What is Graal Glass?
According to legend, the Holy Grail (Graal) was the chalice used at the First Communion and was also used to collect the blood of Christ during His crucifixion. The Holy Grail was later discovered in England by the chaste Knight Perseval, who brought the chalice to King Arthur’s court.
There are many myths surrounding the Holy Grail. One compares the search for the Holy Grail with man’s search for his inner being and another says that whoever drank from the chalice would have everlasting life.
At first glance a graal glass piece can appear
uncomplicated. The intricacy of the Graal technique often eludes the
untrained eye. Each graal glass piece, with its elaborate decoration
suspended in several layers of crystal glass, can take more than 40
hours to complete.
Artistic sensitivity, intuition and great skill are required throughout the long, complicated and risky process. Each stage of the heating and annealing (gradual cooling) cycle generates stress within the different layers of crystal glass and must be carefully controlled.
Making a graal glass vessel involves first blowing a small, clear bubble of glass, often no bigger than an egg, and overlaying it with hot coloured crystal glass. This is known as a graal ‘blank’.
A few days later, when it has been annealed and cooled, the blank is either cut or engraved through the various layers of colour. This creates patterns and images similar to those created in the Cameo technique (where upper layers are cut away to create a relief design).
The blank is reheated, attached to the blowpipe and coated with more layers of clear crystal glass. Up to five layers can be used on each piece. At this moment the air bubbles are trapped, bringing the individual character and beauty of the handblown glass to life. The vessel is then blown into its final enlarged size.
Sometimes the Incalmo technique is used. This involves the glass blower and his assistants blowing the piece into two bubbles of glass. The two bubbles are then joined while still on the blowpipe, and fused together before the lip of the vase is created.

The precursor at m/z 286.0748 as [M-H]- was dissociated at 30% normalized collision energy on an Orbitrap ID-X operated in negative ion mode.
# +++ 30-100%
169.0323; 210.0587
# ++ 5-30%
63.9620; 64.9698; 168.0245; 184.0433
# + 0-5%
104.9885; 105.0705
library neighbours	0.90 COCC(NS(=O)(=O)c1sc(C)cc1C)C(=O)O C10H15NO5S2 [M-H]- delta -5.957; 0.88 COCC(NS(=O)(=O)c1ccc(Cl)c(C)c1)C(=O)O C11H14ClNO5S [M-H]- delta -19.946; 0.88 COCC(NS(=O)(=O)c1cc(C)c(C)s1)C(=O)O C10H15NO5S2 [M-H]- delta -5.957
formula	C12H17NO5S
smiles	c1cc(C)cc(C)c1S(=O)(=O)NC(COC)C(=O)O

Although appearing deceptively light and delicate to the eye, each finished piece is extremely heavy and can weigh up to 12 kilograms or more.
Light bounces off the surface of these brilliant graal glass pieces and is absorbed and distorted to create deep shadows and stunning three-dimensional effects within the glass. The layers play with the light, creating a luxurious translucence that captivates the gaze and draws you deep inside.
If well executed they can trap the soft colours and shapes of nature, suspending energy, movement and depth as if in mid air - becoming mesmerising pieces of glass art and a source of pure pleasure.
The Story of Glass
Throughout the ages, glass has always been a rare and highly prized commodity. It has been considered as precious as the finest jewels and rarer than gold.
It is one of a very few substances that has no crystalline structure and although it appears solid, it is in fact a substance that has passed from a molten to a rigid state without structural change. It is a ‘cooled liquid’.
The history of glass is almost as old as the history of man. Chipped tools, made from volcanic glass, have been found dating back 78,000 years.
According to legend, man first made glass about 2000 BC. Phoenician sailors set up a camp on the sandy beach of a river in Syria and built a fireplace to support the cooking pots for their evening meal, using pieces of sodium carbonate found in their cargo from Egypt. The next morning they discovered that the sodium had fused with the sand and formed clumps of a clear substance - glass.
For almost 4,000 years, glass has been made by melting sand at a temperature of approximately 1,400 degrees Celsius, using a flux such as soda to help it melt.
The introduction of the glassblower's pipe, shortly before the birth of Christ, was a revolutionary event in the history of glass making, and the tools and techniques used to form the molten glass have changed very little over the centuries.
For the last 400 years crystal glass contained lead, which gives it a brilliant and reflective quality. Today crystal glass can be made with all the same qualities of lead crystal glass, but the lead is replaced with another substance such as a metallic oxide.
The information on this page is courtesy of Hoglund Art Glass.